By Molly K. Hooper - 05/21/12 09:00 AM EDT
The House-passed line-item veto bill, which has been endorsed by the White House, is on life support in the Democratic-controlled Senate.
More than four months after the House approved the measure, co-sponsored by Budget Committee Chairman Paul RyanPaul RyanRyan has 'no idea' who will win election Sunday shows preview: Both sides gear up for debate FULL SPEECH: Obama celebrates African American museum opening MORE (R-Wis.) and ranking member Chris Van Hollen (D-Md.), the Senate hasn’t touched it.
Shortly following House-passage — with 57 Democrats voting in favor of the bill and 41 Republicans opposing it — Missouri Sen. Claire McCaskillClaire McCaskillFacebook steps up fight against fake news The Trail 2016: Off the sick bed McCaskill: Trump and Dr. Oz a 'marriage made in heaven' MORE (D) offered an identical bill in the upper chamber.
McCaskill’s bill has languished in the Senate's Budget Committee. Despite interest on the part of other senators such as Arizona Sen. John McCainJohn McCainTrump's new debate challenge: Silence Senate rivals gear up for debates McCain opponent releases new ad hitting his record MORE (R) and Colorado Sen. Mark UdallMark UdallColorado GOP Senate race to unseat Dem incumbent is wide open Energy issues roil race for Senate Unable to ban Internet gambling, lawmakers try for moratorium MORE (D), McCaskill’s bill has no co-sponsors.
“We need to be using every possible tool to bring down federal spending. A line-item veto is something I’ve advocated for since I arrived in the Senate, and now that the House has finally acted, it’s time for the Senate to take up and pass this bill right away,” McCaskill said as she unveiled her legislation.
A source close to McCaskill, who is facing a tough reelection, told The Hill that the senator is working to build support for this legislation as well as other measures to cut spending.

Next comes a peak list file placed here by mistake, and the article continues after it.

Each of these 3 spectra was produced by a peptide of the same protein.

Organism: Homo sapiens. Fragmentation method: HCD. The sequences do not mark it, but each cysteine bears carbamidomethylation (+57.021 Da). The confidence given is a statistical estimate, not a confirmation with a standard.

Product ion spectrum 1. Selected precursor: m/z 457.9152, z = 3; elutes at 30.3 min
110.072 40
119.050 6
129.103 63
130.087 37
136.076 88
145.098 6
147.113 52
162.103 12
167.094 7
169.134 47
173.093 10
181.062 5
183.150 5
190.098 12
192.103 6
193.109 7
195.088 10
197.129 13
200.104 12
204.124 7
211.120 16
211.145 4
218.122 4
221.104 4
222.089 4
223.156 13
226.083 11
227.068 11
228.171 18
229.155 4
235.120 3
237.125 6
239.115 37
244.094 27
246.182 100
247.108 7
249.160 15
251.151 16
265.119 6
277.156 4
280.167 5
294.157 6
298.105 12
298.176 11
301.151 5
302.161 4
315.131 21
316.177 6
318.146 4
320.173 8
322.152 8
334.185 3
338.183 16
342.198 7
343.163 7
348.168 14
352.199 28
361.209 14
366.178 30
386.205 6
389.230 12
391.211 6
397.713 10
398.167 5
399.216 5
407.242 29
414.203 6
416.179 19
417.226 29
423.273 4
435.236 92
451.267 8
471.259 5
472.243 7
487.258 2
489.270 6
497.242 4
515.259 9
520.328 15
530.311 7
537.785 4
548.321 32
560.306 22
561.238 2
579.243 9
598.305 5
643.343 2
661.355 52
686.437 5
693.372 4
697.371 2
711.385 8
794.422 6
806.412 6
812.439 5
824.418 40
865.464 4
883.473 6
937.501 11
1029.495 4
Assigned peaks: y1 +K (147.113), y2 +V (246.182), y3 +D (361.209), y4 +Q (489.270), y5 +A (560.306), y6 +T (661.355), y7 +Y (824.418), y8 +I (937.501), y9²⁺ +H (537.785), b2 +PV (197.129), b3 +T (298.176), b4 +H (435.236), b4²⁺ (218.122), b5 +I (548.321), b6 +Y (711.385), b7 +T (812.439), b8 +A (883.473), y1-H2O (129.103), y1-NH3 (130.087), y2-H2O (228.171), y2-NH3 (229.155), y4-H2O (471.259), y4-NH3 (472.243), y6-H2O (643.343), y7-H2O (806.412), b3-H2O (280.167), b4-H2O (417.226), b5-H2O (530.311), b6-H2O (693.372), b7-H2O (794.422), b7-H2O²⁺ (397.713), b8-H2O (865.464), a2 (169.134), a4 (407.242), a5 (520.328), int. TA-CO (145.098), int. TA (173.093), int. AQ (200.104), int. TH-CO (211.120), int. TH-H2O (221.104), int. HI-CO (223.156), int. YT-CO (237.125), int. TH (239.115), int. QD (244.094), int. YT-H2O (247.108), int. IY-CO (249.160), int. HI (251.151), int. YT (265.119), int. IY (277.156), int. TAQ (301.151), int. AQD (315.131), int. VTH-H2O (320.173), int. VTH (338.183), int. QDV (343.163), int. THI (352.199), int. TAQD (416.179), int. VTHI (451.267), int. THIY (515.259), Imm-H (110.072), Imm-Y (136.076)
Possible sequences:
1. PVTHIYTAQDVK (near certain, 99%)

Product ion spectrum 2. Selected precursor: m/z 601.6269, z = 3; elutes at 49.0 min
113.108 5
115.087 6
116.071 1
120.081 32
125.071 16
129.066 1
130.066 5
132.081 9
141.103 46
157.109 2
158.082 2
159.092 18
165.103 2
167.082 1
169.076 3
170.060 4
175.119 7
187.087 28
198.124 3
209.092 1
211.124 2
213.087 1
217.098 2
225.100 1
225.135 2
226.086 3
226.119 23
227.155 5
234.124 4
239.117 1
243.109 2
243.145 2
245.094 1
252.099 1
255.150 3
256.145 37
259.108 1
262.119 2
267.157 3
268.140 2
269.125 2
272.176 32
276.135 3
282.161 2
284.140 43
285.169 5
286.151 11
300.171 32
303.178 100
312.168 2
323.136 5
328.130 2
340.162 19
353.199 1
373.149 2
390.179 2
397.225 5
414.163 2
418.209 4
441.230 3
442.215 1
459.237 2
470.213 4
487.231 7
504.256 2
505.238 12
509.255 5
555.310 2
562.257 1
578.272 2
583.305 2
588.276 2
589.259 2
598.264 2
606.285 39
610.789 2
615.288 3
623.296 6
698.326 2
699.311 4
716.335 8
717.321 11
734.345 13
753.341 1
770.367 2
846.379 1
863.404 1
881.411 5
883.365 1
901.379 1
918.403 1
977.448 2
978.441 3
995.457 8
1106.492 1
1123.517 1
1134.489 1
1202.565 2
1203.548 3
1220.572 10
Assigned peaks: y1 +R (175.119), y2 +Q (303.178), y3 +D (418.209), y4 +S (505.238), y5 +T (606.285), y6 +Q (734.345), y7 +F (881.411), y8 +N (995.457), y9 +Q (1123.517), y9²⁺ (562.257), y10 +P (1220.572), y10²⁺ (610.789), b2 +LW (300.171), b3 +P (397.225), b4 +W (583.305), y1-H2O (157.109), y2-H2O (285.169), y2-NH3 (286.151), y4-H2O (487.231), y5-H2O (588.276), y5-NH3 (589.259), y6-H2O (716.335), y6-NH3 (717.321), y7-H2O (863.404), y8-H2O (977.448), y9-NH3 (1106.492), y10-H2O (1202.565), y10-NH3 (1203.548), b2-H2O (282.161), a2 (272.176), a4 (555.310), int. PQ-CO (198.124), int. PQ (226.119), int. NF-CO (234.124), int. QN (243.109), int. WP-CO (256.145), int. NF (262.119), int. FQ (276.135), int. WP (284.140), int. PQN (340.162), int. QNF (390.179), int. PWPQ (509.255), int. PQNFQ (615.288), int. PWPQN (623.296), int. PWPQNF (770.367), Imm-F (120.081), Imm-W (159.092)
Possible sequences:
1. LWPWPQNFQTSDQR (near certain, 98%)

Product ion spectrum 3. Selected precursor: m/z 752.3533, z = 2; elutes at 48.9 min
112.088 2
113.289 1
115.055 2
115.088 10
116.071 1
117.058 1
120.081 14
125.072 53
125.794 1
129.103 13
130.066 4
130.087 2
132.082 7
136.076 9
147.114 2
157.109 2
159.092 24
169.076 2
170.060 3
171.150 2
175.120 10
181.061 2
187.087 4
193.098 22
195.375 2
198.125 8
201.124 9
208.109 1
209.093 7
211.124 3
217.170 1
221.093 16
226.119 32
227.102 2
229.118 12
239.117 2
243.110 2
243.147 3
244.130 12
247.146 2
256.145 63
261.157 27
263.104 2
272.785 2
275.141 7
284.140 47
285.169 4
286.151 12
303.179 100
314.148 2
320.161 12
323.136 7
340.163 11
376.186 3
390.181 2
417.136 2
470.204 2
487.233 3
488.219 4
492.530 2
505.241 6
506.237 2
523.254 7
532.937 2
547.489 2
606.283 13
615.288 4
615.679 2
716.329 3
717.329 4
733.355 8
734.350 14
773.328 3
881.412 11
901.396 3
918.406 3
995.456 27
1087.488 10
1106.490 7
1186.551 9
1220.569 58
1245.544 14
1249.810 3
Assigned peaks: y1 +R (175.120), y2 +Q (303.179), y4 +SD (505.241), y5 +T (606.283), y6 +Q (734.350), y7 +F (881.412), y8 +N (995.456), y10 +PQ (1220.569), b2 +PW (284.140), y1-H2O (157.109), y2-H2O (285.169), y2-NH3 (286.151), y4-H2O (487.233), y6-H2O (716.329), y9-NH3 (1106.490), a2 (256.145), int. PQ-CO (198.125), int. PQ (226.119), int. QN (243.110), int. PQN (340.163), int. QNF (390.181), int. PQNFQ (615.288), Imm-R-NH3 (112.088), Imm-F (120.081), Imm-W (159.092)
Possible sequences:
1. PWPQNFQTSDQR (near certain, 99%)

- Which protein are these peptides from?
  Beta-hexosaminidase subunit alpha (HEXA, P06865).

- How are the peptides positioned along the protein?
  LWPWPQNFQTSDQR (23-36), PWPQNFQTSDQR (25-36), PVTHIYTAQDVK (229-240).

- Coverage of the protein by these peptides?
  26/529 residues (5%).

But Senate Majority Leader Harry ReidHarry ReidBlack Caucus demands Flint funding from GOP Report: Intelligence officials probing Trump adviser's ties to Russia White House preps agencies for possible shutdown MORE (D-Nev.), who sets the Senate floor schedule, has previously voted against line-item veto legislation. Senate Minority Leader Mitch McConnellMitch McConnellTrump slams Obama for ‘shameful’ 9/11 bill veto GOP chairman lobbies against overriding Obama on 9/11 bill Black Caucus demands Flint funding from GOP MORE (R-Ky.), meanwhile, supported the bill that Reid rejected in the 1990s. Reid’s office did not comment for this article.
Van Hollen believes there is “broad, bipartisan support” for the measure that would give the president the authority to propose spending cuts in appropriations bills that Congress sends to his desk. Under an expedited process, those recommendations would then be voted on by Congress without amendments.
Proponents of cutting government spending succeeded in creating a line-item veto power for then-President Clinton in 1996. But critics of the law, including the late Sen. Robert Byrd (D-W.Va.), legally challenged it. The Supreme Court subsequently ruled it unconstitutional as an abdication of congressional authority over power of the purse.
The Ryan-Van Hollen bill seeks to comply with that ruling by requiring Congress to take an up-or-down vote on any cuts sought by the White House.
Van Hollen told The Hill that House lawmakers pressed their Senate counterparts to move the bill shortly after its passage in early February.
“We’ll have to take another run at that,” Van Hollen said.
While Pelosi voted for the bill, her fellow Democratic leadership team did not: Minority Whip Steny Hoyer (D-Md.), Assistant Leader James Clyburn (S.C.), caucus Chairman John Larson (Conn.) and Vice Chairman Xavier BecerraXavier BecerraHispanic Dems 'disappointed' with party's Latino outreach Pelosi will vote to override Obama veto on Saudi 9/11 bill GOPers fear trillion-dollar vote is inevitable MORE (Calif.) all voted against the bipartisan measure.
At the time, Hoyer, a former appropriator, said he supported expedited rescission authority but added he opposes portions of the specific language approved by the House because it would allow the president to reduce funding altogether rather than simply object to money being spent on a specific project.
“I think that diminishes the authority of the Congress under Article I to establish spending levels and appropriate funds to priorities that it deems appropriate,” Hoyer told reporters.